A copy of the USAO Laffey matrix is attached to defendants’ Opposition as Attachment A.
their prevalence and their reasonableness.”); Miller v. Holzmann, 575 F. Supp. 2d 18 n.29
(D.D.C. 2008) (noting the “widespread acceptance” of the USAO Laffey matrix); Am. Lands
Alliance v. Norton, 525 F. Supp. 2d 135, 150 (D.D.C. 2007) (referring to the USAO Laffey
matrix as the “standard matrix” in this jurisdiction). One reason for this preference is that the
updated Laffey matrix “reflects national inflation trends,” while the USAO matrix “relies on data
specific to the Washington, D.C. metropolitan area.” Miller, 575 F. Supp. 2d at 17. Thus, courts
in this jurisdiction have frequently referred to the USAO Laffey matrix as “the benchmark for
reasonable fees in this Court.” See, e.g., id. at 18 n.29 (quoting Pleasants v. Ridge, 424 F. Supp.
2d 67, 71 n.2 (D.D.C. 2006)). This Court agrees that the USAO matrix more accurately reflects
the prevailing market rates in the Washington, D.C. legal market. This is particularly true here,
where the hourly rates sought by the WLCCR attorneys under the updated Laffey matrix far
exceed even the rates sought by the private attorneys at Ballard Spahr. 7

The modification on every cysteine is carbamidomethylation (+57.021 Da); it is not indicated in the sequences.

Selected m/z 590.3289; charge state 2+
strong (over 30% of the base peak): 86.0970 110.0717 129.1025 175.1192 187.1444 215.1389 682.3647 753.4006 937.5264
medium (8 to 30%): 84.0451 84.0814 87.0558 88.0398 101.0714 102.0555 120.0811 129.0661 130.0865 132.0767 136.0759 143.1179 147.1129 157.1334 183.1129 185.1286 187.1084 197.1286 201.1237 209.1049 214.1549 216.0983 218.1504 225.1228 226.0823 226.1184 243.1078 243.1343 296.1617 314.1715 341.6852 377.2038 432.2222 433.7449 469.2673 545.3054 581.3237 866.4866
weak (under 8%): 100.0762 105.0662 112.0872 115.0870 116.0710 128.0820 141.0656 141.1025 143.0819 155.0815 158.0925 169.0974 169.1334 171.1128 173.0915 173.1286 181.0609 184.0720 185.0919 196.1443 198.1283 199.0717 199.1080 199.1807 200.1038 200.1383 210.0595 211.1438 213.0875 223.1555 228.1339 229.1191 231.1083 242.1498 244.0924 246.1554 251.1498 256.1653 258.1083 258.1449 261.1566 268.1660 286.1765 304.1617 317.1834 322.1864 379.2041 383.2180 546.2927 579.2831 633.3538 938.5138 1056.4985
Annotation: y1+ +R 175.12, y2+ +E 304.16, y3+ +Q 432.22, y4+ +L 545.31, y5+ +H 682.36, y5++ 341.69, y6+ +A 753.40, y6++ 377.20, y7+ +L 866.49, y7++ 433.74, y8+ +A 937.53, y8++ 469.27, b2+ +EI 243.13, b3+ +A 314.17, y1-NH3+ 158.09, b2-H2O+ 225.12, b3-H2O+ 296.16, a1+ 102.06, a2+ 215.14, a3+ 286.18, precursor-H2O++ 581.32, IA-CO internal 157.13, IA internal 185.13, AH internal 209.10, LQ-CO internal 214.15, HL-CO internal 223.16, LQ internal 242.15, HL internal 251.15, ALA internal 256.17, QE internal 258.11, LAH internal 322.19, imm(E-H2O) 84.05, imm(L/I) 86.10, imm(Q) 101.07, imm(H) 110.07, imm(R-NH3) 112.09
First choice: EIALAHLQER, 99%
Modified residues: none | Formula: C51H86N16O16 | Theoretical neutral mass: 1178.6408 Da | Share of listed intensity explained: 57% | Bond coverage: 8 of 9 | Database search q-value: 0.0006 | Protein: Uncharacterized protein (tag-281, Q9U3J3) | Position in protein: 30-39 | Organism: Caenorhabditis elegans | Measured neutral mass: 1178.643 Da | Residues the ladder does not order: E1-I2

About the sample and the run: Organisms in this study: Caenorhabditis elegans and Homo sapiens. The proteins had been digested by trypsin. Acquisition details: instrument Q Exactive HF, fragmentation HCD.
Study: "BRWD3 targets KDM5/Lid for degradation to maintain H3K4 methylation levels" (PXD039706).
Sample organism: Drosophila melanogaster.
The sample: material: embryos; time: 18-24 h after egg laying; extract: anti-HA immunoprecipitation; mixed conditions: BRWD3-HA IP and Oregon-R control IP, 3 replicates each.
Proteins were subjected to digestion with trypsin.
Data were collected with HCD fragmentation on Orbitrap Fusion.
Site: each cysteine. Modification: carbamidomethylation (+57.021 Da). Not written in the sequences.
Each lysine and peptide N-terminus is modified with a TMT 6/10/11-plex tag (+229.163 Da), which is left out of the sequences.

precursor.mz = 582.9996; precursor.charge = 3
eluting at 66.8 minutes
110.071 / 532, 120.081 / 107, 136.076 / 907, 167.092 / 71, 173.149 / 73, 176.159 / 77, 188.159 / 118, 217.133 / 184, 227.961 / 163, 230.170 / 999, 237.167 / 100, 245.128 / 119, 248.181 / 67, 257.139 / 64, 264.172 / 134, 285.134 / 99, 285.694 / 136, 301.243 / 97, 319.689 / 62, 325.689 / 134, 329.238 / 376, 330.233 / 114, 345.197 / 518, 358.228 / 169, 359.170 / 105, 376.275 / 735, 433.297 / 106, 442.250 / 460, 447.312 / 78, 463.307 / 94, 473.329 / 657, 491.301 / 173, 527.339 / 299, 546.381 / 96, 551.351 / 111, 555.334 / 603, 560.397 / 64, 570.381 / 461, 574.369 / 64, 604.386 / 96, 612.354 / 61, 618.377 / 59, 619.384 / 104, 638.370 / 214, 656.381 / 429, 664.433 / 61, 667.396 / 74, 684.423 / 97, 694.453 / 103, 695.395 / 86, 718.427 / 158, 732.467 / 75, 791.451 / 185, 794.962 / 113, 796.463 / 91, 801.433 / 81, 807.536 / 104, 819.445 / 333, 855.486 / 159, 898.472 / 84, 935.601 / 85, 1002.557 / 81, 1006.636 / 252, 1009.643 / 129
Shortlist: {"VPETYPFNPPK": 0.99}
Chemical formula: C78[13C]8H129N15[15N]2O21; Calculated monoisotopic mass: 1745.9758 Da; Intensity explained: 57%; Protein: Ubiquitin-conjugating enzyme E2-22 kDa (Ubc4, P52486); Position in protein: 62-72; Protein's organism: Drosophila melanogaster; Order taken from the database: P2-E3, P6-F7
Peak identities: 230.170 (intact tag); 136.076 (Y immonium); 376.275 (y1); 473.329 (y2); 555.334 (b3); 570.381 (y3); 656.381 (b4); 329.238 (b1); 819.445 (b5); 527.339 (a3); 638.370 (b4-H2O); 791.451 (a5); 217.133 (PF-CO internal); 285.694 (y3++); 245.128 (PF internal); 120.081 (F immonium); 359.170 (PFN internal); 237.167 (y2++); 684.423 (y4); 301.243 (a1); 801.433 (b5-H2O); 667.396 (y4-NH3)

The Court therefore finds that a “reasonable hourly rate” for the work performed by the
WLCCR attorneys is the rate set out in the USAO Laffey matrix, as shown here:
USAO Laffey Matrix Hourly Rate
For example, WLCCR attorneys Elaine Gardner and Philip Fornaci would each receive an
hourly rate of $753 under the updated Laffey matrix based on their roughly 30 and 20 years of
litigation experience, respectively. (See Declaration of Elizabeth Elaine Gardner, Oct. 9, 2012
[ECF No. 20-3] (“Gardner Decl.”) ¶¶ 4, 6, 13.) The lead attorney on the case from Ballard
Spahr, Constantinos Panagopoulos, with over 20 years of litigation experience, seeks only
$550/hour. (See Declaration of Constantinos Panagopoulos, Oct. 9, 2012 [ECF No. 20-4]
(“Paganopoulos Decl.”) at 7.)
With respect to the attorneys from Ballard Spahr, the Court finds that their regular billing
rates are reasonable. In this Circuit, “an attorney’s usual bill rate is presumptively the reasonable
rate, provided that this rate is ‘in line with those prevailing in the community for similar services
by lawyers of reasonably comparable skill, experience, and reputation.’” Kattan by Thomas v.
Dist. of Columbia, 995 F.2d 274, 278 (D.C. Cir. 1993) (quoting Blum, 465 U.S. at 895-96 n.11).
As explained above, the USAO Laffey matrix is relevant evidence of the “prevailing” rates in the
Washington, D.C. area. The rates charged by the five Ballard Spahr attorneys who worked on
this case, though not identical to the Laffey rates, are very much “in line” with them. (Compare
Paganopoulos Decl. Ex. A at 7 (showing hourly rates for each attorney) with Opp’n at 17
(showing USAO Laffey matrix rates for each attorney).) For example, although attorney
Panagopolous charges an hourly rate of $550 compared to the USAO Laffey rate of $505,
Jonathan Lippert charged only $350, far lower than the $445 allowed for in the USAO Laffey
matrix. Altogether, two of the five Ballard Spahr attorneys charged higher rates than provided